With Azerbaijan being part of the extensive Silk Road trade routes connecting Asia and the Arabian Peninsula to Europe and Africa, commerce and economic relations have played a major role in the country's history and culture. Although Azerbaijan is not as popular an expat destination in relation to elsewhere in Europe, the county's rich oil and gas reserves have welcomed foreign investment.

Thanks to this natural resource wealth, Azerbaijan has developed and diversified and seen an influx of foreigners seeking opportunities to work. The capital, Baku, is the centre of commerce and where most expats working in Azerbaijan are based.

All foreigners working in Azerbaijan are required to have a valid work permit, which is usually arranged through an employer.


Job market in Azerbaijan

Given the country’s wealth of natural resources, expats working in Azerbaijan have traditionally been employed in the oil, gas and energy industry. Agriculture is another key economic sector and the country boasts a significant wine-making industry.

Additionally, Azerbaijan’s government has been on a positive drive to diversify the economy beyond this. Communications and information technology are growing in importance, while tourism and education have also presented opportunities for foreigners seeking employment. International schools not only appeal to families who move to Azerbaijan with kids, but also to teachers who have experience teaching international curricula and wanderlust to live abroad.

Infrastructure development projects and increased demand for housing have seen more and more opportunities in the construction industry. Baku, the country’s capital city, continues to impress with contemporary architecture and modern public transport systems thanks to these job opportunities.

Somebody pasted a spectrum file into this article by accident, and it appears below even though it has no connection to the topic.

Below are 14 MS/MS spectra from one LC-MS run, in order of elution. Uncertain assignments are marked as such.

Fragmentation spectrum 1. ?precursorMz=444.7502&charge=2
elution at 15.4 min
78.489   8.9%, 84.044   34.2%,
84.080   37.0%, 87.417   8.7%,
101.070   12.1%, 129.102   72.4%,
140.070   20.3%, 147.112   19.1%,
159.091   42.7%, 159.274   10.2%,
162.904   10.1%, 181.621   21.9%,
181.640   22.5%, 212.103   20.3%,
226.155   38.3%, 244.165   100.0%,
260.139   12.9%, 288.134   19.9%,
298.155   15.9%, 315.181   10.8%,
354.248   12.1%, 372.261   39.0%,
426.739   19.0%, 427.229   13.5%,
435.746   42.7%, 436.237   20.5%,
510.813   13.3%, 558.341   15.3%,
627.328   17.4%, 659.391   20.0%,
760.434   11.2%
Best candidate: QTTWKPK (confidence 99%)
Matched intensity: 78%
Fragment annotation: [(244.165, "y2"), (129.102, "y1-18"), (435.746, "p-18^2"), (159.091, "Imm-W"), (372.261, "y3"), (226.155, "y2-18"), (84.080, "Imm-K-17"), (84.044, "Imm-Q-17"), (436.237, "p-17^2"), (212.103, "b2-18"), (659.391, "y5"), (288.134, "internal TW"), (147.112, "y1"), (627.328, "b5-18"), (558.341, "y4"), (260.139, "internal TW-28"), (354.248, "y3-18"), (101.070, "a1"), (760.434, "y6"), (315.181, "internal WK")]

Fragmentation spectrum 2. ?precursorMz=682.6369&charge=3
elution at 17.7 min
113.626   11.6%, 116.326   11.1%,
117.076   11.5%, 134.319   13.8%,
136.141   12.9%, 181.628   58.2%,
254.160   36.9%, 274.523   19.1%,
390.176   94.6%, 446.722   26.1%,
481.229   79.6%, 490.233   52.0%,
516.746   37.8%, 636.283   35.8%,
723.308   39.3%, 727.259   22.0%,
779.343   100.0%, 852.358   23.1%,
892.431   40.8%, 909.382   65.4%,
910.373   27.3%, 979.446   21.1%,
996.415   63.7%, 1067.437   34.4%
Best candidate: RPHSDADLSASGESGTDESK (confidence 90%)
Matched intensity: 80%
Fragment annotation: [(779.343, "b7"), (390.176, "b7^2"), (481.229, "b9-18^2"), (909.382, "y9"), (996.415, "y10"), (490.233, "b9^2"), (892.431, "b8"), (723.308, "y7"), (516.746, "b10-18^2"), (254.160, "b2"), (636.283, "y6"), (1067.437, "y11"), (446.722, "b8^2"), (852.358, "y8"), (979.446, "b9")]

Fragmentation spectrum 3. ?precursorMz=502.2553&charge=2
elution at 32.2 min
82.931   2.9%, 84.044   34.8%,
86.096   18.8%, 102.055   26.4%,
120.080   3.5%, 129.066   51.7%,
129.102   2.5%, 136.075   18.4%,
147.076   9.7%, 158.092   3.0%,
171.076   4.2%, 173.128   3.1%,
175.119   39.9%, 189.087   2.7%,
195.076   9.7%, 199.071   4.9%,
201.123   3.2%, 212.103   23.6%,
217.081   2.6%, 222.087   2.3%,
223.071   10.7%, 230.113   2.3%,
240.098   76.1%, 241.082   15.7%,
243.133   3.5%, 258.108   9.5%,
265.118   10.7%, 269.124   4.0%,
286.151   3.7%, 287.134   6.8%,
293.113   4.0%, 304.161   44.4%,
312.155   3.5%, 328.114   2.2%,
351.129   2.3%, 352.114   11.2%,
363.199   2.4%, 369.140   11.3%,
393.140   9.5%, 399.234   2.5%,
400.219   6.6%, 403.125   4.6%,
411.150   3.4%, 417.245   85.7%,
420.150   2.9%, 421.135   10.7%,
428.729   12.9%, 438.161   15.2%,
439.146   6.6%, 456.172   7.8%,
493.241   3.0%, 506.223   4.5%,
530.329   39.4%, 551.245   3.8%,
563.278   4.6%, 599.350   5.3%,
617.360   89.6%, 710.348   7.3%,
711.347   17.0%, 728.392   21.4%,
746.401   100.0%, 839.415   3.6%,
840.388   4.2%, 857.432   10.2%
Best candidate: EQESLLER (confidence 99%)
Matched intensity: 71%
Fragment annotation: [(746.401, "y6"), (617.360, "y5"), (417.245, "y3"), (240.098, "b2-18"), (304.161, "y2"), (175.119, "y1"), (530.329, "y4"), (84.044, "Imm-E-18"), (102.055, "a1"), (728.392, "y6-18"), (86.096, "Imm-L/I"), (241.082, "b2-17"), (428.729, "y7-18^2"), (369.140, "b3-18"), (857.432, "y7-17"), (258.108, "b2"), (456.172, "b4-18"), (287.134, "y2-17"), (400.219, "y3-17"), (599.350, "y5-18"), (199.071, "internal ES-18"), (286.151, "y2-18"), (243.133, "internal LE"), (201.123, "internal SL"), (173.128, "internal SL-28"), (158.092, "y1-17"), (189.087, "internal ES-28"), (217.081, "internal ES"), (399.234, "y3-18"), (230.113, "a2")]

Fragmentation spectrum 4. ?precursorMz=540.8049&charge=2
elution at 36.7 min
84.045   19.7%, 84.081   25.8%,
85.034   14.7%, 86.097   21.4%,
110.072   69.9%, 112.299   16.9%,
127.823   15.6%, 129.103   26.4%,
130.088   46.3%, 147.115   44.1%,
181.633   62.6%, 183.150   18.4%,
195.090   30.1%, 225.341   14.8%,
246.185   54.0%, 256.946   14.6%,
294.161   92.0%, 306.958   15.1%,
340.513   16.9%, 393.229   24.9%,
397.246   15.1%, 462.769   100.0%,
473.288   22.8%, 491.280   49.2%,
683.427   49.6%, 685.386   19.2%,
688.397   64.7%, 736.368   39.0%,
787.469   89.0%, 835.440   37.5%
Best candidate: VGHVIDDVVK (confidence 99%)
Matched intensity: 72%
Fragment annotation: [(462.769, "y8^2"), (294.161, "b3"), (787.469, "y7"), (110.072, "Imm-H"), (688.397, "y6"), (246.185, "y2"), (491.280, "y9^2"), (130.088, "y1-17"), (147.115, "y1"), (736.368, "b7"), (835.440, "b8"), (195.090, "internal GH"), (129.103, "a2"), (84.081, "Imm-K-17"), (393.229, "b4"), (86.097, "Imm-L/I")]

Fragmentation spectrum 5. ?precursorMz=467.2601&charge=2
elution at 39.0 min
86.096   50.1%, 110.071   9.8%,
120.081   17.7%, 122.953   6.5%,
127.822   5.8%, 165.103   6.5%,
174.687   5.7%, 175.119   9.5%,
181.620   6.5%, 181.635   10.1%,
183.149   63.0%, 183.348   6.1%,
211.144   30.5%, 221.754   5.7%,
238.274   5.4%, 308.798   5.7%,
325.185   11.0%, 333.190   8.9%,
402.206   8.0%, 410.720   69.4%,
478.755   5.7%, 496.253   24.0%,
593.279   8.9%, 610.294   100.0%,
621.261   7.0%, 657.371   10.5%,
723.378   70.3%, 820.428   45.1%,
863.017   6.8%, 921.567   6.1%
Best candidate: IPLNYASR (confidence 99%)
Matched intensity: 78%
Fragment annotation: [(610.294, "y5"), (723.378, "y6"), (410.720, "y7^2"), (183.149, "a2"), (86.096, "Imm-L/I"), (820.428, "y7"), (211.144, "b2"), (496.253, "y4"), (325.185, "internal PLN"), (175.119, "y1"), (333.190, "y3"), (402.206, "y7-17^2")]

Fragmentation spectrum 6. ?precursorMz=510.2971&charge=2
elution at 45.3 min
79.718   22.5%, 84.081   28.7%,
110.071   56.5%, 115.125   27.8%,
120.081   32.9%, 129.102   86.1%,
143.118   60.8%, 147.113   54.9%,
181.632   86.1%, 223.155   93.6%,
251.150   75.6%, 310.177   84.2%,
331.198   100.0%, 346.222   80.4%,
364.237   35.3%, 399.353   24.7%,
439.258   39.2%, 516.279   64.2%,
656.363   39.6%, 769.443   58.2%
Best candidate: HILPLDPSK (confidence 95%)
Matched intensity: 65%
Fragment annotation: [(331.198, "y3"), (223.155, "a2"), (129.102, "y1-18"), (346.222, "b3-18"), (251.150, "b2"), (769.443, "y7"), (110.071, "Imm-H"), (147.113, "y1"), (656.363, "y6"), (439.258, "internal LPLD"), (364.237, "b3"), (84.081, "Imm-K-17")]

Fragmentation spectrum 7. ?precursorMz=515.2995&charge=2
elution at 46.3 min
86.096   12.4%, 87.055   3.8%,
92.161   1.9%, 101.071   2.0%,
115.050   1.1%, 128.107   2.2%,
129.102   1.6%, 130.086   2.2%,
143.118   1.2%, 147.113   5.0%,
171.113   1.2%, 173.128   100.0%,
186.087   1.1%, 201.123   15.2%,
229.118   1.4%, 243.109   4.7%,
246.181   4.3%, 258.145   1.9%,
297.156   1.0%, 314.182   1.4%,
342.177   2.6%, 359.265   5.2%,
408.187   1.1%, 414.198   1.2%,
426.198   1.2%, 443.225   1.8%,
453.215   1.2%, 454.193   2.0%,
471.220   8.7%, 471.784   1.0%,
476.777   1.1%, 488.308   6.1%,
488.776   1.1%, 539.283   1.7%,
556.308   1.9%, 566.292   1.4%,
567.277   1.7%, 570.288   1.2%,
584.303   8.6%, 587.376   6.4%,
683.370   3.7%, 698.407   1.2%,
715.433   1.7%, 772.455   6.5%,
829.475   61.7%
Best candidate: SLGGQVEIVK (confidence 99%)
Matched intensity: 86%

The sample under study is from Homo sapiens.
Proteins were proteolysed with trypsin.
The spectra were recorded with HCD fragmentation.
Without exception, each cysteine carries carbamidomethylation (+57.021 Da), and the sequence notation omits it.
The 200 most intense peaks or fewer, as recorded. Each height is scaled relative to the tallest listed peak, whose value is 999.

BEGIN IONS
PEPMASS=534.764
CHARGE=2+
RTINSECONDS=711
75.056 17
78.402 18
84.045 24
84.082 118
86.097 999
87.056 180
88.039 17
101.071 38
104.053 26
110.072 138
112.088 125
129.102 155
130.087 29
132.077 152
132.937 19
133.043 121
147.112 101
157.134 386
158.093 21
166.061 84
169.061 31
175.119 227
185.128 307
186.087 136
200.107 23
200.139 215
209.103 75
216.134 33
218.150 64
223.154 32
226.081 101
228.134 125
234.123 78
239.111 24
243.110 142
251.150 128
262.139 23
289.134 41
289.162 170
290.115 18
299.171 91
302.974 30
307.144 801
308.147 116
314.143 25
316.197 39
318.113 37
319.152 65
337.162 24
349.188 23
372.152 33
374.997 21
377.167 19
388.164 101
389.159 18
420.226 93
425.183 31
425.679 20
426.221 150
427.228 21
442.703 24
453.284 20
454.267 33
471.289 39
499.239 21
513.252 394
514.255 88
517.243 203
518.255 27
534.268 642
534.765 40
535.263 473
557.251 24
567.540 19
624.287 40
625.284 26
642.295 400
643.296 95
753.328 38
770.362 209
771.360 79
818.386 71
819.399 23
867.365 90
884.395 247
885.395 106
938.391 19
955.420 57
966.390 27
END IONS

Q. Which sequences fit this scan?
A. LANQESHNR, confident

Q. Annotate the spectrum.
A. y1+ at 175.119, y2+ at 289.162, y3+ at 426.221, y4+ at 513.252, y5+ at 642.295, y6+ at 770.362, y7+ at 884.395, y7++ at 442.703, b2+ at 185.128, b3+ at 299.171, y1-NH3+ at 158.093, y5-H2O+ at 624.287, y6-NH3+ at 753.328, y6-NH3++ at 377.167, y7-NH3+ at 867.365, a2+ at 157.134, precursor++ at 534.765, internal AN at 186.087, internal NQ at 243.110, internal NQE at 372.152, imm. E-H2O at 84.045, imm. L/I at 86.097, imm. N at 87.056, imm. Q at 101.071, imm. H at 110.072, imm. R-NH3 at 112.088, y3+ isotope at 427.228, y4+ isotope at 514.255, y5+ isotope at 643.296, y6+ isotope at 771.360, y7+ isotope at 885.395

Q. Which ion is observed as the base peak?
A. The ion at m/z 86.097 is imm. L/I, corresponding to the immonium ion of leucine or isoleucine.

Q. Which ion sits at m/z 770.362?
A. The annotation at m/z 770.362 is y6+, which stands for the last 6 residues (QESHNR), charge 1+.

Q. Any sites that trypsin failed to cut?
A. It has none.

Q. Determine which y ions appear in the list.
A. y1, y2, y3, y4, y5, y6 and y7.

Finding a job in Azerbaijan

Many expats move for a short-term project through an intra-company transfer. But expats who arrive in the country without a job offer in hand normally start their search online. There are numerous job portals where companies advertise in both English and Azerbaijani. It’s also worth checking out the websites of companies themselves to find out about job openings.

Alternatively, prospective expats often go through recruitment companies, such as those that specialise in the oil and gas sector, while large corporate enterprises may have direct steady recruitment drives for projects in Azerbaijan.

Communication will likely be the biggest challenge facing expats in Azerbaijan. Language barriers are a common element of culture shock for an expat in the workplace. Although some Azerbaijanis may understand and speak English, particularly in the oil and gas sector, Azeri and Russian are two of the most common business languages. It's well worth it for expats to learn at least a few key phrases in one or both of these languages.


Work culture in Azerbaijan

The work culture in Azerbaijan values communication and building relationships. Azerbaijani people are known for their friendliness. This extends to business settings where building rapport and developing mutual trust is important when doing business and starting meetings.

Islam is the predominant religion in Azerbaijan, however, the society is largely secular, and it follows that the workplace is too. Business dress is smart, similar to Western nations, and expats are also advised to dress according to the weather, which can get extreme in both winter and summer.